Flow (Acrylic & Ink Series)
Flow explores the intersection between Western abstraction and Chinese water brush techniques.
Inspired by the skies and seas I observed during my recent art residency in Bali, this new series uses fluid brushstrokes and movement to evoke emotions and energy.
In this blogpost, I would like to share with you the process and challenges of making this series.
Step 1: Modifying the Brushes
My favourite brushes have always been flat brushes. Been using them since i first started painting. I love how the angular shapes they make, and how they let me apply huge streaks of colours in my works.
After working on the recent commission and having to scale up the Breathe series, I wondered what would happen if I up-sized the brushstrokes. Majorly up-sized it.
Up til now, my biggest brush was 3 inches wide. What if I bought a 4-inch brush, and doubled it up? Would 2 handles make a difference? What about the split in between the bristles? Wouldn't 2 separate brushes handle paint differently?
So many questions... there was only one way to find out!
Hence begin the crazy brush modifications.
A hand-saw, plywood and some nails later, the modified brushes were complete!
Step 2: Thinning Down the Acrylic Paints
The idea of Flow was to have it represent the fluidity of the sea and skies. As I was working on paper, I decided to use thinned acrylic paints and black ink - a union between western abstract and chinese water brush techniques.
Step 3: Painting the Paintings
Emotions, movement, energy.
Flow was very hard to make. In concept, it seemed easy. Just go with the flow. In reality, I was squatting, kneeling, crouching and bending at awkward angles. Working with thinned acrylics and inks meant I had only one shot for each stroke, no room for pauses or mistakes. The layers also took longer to dry, and I had to work on multiple pieces across a few days.
The hardest part was getting out of my own way. To not overthink the placements and motions of the strokes. And to not hesitate during the painting. At the end of each session, my fingers and feet were stained blue, and I had a massively aching back. Oh wells!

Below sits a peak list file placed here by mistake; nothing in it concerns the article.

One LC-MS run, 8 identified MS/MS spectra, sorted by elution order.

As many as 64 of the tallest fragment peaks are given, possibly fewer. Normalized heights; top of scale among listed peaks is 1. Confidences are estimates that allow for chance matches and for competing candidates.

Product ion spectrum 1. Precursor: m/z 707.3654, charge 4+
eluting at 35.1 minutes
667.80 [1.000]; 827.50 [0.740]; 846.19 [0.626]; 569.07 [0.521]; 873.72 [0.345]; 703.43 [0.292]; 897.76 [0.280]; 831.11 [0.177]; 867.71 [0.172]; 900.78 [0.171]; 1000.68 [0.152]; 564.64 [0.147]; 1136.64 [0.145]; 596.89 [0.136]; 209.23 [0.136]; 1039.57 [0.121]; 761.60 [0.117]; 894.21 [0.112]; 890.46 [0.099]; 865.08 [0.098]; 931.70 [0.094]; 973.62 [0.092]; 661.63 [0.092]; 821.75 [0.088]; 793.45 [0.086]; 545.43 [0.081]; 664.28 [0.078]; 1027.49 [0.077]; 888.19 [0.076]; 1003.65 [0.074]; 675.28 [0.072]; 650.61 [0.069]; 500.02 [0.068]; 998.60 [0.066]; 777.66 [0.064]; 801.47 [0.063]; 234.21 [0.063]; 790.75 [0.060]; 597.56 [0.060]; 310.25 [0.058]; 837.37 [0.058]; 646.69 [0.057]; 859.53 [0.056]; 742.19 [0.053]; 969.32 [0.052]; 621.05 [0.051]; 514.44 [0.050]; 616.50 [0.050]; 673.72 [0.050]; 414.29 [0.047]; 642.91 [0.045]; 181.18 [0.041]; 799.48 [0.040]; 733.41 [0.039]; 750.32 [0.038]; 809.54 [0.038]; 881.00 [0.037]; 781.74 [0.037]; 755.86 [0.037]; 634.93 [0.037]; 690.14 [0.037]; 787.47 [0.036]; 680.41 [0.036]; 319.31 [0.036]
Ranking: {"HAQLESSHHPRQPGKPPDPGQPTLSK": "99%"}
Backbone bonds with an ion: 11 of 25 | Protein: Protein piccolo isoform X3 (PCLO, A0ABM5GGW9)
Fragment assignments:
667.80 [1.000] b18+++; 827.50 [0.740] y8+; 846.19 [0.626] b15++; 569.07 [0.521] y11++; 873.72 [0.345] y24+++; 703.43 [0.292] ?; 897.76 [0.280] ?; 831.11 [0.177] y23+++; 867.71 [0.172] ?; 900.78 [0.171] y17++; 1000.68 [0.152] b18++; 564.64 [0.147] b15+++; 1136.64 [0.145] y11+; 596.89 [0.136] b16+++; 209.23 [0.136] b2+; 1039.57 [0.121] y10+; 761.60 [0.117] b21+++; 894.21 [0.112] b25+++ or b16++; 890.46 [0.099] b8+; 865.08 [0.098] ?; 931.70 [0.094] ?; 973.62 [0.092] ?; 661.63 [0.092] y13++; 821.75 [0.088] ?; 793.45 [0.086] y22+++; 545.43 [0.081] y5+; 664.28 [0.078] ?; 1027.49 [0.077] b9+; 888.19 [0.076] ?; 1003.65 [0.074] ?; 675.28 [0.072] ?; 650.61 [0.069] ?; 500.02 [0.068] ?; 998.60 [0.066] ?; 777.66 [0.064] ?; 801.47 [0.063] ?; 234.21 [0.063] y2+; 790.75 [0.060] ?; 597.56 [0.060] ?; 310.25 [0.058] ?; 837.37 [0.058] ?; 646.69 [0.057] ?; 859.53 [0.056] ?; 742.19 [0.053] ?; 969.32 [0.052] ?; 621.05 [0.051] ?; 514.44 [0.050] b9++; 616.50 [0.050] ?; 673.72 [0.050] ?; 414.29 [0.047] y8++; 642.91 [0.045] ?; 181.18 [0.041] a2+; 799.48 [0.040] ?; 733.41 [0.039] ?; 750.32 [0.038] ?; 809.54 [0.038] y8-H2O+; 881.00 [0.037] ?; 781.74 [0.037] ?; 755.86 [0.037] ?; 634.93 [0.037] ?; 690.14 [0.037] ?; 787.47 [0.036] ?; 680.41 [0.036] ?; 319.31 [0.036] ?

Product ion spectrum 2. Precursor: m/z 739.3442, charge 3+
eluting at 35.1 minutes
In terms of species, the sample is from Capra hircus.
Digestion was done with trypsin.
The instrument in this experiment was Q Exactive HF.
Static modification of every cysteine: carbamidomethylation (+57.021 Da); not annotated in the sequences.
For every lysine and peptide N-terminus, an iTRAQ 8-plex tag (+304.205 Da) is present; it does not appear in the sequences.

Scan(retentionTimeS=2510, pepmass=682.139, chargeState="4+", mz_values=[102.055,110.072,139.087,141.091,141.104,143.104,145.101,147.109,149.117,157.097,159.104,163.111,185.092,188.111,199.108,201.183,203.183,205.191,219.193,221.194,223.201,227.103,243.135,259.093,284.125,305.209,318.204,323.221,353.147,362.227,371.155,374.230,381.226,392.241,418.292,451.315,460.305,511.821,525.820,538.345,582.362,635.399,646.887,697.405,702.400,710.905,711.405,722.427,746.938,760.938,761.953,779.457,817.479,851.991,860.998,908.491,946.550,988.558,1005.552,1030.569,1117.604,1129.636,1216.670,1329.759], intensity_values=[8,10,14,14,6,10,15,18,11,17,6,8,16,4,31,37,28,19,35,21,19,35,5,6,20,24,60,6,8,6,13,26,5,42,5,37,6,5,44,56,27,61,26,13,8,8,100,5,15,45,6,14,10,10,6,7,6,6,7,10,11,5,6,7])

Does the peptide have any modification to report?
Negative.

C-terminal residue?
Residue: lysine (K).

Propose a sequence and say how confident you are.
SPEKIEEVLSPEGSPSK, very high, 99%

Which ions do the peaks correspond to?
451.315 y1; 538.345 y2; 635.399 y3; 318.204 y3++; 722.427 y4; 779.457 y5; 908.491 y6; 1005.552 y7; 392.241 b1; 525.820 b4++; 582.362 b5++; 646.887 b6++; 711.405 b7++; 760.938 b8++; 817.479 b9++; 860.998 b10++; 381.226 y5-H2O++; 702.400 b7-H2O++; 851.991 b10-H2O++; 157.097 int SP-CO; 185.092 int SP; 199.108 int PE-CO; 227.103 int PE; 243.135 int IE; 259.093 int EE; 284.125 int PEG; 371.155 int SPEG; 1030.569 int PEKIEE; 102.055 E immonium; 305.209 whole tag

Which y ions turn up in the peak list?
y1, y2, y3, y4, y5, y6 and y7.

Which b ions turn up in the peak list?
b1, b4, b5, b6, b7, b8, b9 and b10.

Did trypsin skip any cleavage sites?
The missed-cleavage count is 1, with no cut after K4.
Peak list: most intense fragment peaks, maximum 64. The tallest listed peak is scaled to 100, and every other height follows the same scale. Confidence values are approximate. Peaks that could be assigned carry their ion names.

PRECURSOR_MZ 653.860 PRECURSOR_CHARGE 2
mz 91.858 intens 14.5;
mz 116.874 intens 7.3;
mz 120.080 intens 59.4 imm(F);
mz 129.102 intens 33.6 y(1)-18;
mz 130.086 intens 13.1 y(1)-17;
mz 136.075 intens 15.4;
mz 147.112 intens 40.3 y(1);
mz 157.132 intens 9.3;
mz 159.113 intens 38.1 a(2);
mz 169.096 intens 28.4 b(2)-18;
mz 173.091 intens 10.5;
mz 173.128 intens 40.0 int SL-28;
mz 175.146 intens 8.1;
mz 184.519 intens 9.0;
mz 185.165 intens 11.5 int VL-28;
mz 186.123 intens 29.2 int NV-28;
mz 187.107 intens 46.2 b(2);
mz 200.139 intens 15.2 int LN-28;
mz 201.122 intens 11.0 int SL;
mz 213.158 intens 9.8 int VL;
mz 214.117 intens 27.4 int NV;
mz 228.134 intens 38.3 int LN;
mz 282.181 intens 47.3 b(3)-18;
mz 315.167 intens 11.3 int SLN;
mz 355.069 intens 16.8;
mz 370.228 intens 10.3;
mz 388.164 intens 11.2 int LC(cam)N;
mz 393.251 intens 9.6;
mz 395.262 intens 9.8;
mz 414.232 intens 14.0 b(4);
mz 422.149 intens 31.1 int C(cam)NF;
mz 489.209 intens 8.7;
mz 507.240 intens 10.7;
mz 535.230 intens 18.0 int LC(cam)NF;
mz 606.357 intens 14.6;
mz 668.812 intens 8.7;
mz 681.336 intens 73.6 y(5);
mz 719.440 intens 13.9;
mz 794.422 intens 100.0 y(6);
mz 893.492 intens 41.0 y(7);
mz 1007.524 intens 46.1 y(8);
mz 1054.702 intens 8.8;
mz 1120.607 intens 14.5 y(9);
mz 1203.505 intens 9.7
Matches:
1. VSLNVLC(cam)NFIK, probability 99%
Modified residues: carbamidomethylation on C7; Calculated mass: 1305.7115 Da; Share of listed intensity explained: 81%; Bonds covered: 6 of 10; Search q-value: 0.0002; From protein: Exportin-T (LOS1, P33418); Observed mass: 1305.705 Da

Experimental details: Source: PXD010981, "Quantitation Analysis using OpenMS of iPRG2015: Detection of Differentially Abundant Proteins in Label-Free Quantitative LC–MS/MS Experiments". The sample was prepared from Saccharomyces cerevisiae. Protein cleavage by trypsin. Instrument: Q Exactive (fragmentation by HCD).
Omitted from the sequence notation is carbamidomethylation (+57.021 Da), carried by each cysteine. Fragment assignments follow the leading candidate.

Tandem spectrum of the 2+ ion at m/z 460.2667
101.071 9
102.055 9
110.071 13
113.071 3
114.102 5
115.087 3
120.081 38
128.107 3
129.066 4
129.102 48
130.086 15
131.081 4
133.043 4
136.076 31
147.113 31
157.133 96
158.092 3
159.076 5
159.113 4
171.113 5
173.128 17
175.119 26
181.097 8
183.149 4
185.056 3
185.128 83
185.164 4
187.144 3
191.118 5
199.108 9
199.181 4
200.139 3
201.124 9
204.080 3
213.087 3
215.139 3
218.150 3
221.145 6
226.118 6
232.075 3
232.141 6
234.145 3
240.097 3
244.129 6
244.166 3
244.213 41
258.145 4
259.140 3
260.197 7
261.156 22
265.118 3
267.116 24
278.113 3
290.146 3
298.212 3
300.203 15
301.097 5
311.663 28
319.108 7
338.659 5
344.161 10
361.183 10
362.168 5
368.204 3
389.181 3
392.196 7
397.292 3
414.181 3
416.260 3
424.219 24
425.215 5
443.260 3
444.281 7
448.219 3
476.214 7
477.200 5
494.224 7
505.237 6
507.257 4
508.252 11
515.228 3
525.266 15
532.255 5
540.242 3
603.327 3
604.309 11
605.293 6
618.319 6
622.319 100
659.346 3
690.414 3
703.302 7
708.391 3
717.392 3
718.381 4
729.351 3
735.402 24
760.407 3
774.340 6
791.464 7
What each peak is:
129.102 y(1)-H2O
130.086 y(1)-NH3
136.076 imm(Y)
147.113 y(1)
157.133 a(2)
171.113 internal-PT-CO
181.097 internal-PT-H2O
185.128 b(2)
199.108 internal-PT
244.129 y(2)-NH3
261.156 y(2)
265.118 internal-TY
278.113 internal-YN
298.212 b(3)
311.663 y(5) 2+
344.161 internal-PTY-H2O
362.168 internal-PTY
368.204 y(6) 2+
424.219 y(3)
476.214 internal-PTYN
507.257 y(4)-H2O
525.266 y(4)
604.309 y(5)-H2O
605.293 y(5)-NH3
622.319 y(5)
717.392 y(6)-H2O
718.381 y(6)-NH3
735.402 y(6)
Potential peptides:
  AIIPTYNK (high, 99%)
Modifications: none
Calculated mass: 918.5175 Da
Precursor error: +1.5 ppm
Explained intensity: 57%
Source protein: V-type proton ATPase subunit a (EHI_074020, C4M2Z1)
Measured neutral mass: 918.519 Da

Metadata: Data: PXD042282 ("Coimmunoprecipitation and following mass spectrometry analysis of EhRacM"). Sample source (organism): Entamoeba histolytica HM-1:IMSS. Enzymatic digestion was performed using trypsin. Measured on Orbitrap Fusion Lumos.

The result is amazing though. From afar, the paintings are a bundle of emotion and energy. Up close, the details are mesmerizing. Check out these close-ups:
Here's what I learnt:
Two handles did make a difference. They restricted the way the brushes could move, but it also made beautiful organic lines.
The split between the bristles was usually not visible. But when it showed, it made for an aesthetic gap between the brush strokes.
Two separate brushes did handle paint differently... sometimes one soaked up more paint than the other, or retained more water, or dried out faster. This made for more variations in the tone and weight of the brushstrokes.
The Finished Works
All in all, 8 works made the cut for sale in a range of sizes. The biggest one is slightly larger than a metre wide.
5 were done in layers of blues, purples and blacks, with Chinese-brush influences:
3 were made in blue and teal, inspired by the flow of the ocean. These pieces aim to capture both the tranquility and the energy of the deep seas.
When I finally took a step back to look at this pieces, they're strangely peaceful yet energetic at the same time. 'Flow' is a reminder that life is always in a beautiful state of constant motion.
These large works on paper are now available on my Saatchi Art store. Prices in USD, inclusive of international shipping.
Small unframed works under $500 available in my webstore here.